State of India’s inter-state water disputes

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In our quest for life on other planets, we search for mostly one thing that may indicate a possibility of life ‘Water’. This is because life begins with water.

At present, India is facing a daunting water crisis that threatens its environmental sustainability, and economic rise at the global level. At the domestic level, water has emerged as a source of increasing competition and underlying discord between many states striving for higher economic growth. Water, of course, is not the only resource that India’s rapid economic development brought under growing pressure. Still, it is the most critical one for which there is no substitute.

‘Water’ in the Constitution of India

Water is a State subject as per entry 17 of State List, and thus as per law- states are empowered to enact legislation on water.

  1. Entry 17 of State List deals with water supply, irrigation, canal, drainage, embankments, water storage, and water power.
  2. Entry 56 of Union List gives power to the Union Government for the regulation and development of inter-state rivers and river valleys to the extent declared by Parliament to be expedient in the public interest.
  3. Article 262 of the Constitution of India deals with the adjudication of inter-state disputes related to water. Based on the power given under this Article, the Parliament enacted two separate laws:
    • River Board Act, 1956 – The objective of the Board was to advise on inter-state river basins to prepare development schemes and to prevent the emergence of conflicts. 
    • Inter-State Water Dispute Act, 1956 – It provides the procedure in case of legal disputes between states. If the matter cannot be solved by mutual consultation, the question is forwarded to a tribunal constituted under the Act.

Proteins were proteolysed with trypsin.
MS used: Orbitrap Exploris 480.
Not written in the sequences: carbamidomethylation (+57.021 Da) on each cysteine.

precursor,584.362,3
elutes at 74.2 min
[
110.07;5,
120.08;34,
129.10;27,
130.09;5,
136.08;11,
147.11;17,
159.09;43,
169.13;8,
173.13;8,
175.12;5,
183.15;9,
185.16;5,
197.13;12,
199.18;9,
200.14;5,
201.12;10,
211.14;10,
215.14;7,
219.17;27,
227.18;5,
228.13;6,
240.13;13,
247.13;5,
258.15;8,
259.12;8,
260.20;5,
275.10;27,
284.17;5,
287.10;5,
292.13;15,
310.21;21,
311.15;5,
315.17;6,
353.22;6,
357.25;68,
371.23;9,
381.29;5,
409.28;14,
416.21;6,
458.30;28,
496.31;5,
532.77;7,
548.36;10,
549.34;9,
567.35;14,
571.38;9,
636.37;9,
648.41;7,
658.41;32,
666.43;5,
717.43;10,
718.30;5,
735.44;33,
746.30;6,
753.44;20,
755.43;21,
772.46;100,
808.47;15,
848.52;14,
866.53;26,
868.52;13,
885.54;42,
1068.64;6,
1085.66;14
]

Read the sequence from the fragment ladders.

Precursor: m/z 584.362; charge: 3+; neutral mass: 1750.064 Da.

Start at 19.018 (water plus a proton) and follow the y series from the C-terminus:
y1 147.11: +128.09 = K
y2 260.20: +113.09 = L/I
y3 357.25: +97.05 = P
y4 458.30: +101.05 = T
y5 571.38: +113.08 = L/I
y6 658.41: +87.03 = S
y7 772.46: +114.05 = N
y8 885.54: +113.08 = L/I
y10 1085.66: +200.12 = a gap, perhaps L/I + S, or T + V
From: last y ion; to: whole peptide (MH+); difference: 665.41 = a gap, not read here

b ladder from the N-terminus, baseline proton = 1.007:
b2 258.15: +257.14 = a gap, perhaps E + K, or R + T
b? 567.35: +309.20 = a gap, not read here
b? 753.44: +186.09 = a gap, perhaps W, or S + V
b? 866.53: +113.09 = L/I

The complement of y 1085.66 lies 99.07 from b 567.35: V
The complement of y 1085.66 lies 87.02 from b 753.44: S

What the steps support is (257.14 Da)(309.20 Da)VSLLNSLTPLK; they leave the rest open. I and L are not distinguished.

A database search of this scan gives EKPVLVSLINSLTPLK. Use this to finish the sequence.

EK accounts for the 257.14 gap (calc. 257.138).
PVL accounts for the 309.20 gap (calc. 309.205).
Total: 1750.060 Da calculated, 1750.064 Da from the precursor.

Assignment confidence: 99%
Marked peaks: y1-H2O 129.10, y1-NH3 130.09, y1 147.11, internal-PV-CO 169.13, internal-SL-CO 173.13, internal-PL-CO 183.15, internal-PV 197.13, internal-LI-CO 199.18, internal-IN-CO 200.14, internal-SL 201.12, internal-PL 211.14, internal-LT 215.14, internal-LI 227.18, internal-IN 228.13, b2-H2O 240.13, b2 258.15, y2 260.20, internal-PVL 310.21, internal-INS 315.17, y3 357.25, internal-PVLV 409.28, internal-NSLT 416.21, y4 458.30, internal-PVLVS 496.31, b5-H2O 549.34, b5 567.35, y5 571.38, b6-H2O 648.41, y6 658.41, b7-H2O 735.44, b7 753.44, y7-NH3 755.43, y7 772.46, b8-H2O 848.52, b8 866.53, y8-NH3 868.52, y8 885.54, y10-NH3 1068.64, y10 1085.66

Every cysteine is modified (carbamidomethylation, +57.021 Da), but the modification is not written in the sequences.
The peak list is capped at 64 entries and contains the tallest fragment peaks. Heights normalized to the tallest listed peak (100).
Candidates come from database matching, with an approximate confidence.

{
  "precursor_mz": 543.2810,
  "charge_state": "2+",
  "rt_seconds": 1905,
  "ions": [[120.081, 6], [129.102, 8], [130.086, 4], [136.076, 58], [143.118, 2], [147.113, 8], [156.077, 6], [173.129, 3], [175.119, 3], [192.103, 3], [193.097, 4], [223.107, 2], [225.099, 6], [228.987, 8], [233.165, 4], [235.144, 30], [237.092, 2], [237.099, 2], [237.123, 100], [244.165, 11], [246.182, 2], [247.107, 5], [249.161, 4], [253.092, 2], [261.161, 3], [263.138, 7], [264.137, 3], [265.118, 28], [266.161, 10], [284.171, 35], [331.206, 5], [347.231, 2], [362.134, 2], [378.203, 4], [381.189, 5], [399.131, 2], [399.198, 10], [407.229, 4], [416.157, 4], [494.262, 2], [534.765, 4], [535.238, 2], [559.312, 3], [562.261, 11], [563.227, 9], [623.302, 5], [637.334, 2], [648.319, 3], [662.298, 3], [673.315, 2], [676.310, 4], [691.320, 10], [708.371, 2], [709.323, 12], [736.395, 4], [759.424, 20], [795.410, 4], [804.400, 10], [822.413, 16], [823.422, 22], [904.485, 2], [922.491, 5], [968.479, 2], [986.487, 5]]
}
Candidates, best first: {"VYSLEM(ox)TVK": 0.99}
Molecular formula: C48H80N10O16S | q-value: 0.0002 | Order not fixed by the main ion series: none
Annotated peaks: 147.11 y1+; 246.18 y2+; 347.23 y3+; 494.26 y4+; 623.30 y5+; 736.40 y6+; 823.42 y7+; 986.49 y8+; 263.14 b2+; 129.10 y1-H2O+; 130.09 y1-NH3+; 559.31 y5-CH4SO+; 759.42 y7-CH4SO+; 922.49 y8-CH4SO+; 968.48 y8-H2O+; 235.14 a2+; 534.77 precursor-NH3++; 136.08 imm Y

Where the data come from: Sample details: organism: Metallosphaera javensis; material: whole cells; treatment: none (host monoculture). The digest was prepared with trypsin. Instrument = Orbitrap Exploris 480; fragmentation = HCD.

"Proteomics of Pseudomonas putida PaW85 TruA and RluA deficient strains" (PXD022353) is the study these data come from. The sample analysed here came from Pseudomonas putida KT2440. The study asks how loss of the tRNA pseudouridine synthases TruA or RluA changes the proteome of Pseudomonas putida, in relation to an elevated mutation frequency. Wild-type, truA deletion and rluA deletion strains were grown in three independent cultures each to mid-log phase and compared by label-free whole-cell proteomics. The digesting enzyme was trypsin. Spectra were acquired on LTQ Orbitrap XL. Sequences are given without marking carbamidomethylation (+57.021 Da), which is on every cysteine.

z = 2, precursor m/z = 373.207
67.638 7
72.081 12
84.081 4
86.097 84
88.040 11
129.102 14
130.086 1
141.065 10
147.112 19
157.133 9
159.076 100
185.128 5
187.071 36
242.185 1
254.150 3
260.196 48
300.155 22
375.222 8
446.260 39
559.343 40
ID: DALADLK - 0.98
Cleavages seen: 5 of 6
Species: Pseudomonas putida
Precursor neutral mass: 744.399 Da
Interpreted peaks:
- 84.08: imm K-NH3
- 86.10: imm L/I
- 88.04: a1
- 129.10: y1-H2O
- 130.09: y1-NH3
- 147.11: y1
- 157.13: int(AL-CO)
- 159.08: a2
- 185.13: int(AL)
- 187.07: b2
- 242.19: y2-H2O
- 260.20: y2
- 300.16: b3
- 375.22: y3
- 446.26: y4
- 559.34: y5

Although the right to water is not enshrined as a fundamental right in the Indian constitution, courts have interpreted Article 21 of the constitution on the “Right to life” as encompassing the “Right to water.” Yet the right to water, in practice, exists only as an idea, as an inter-provincial water feuds continue to rage despite interventions by the court.

Current water disputes

Conflict management between warring states has become a central feature of the water dispute in India. The federal government and the country’s Supreme Court repeatedly have engaged in constant water disputes between the states.

  1. For Cauvery waters: Kerala, Tamil Nadu, Karnataka, Pondicherry are involved
  2. For Krishna waters, Maharashtra, Andhra Pradesh, Karnataka, Telangana are involved.
  3. For Ravi and Beas waters, Punjab, Haryana claim stake.
  4. For Narmada waters, Rajasthan, Gujarat, Maharashtra, Madhya Pradesh are involved.
  5. For Godavari waters, Maharashtra, Andhra Pradesh, Telangana, Karnataka, Madhya Pradesh, Odisha are involved.
  6. For Mahanadi waters, Chhattisgarh and Odisha are fighting
  7. For Periyar waters, Tamil Nadu and Kerala are involved.
  8. For Mahadayi waters, Goa, Maharashtra, and Karnataka are fighting
  9. For Vamsadhara waters, Andhra Pradesh and Odisha are involved.

But the case and situation outside the courts are turning into a sinister one. Now people are against each other for water in our own country, which is costing many lives, mass protestslawsuits, and political rancor between the states demanding a large share of water from both sides to meet its irrigational, agricultural, and human needs. Tension runs rift in many pockets over the water issue

Settlement of dispute between Maharashtra, Karnataka, and Andhra Pradesh states over the sharing of the waters of River Krishna was the subject of two separate tribunals that delivered their decisions in 1973 and 2010. Yet, this wrangle is still a never-ending war. There are many such cases.

How far have we settled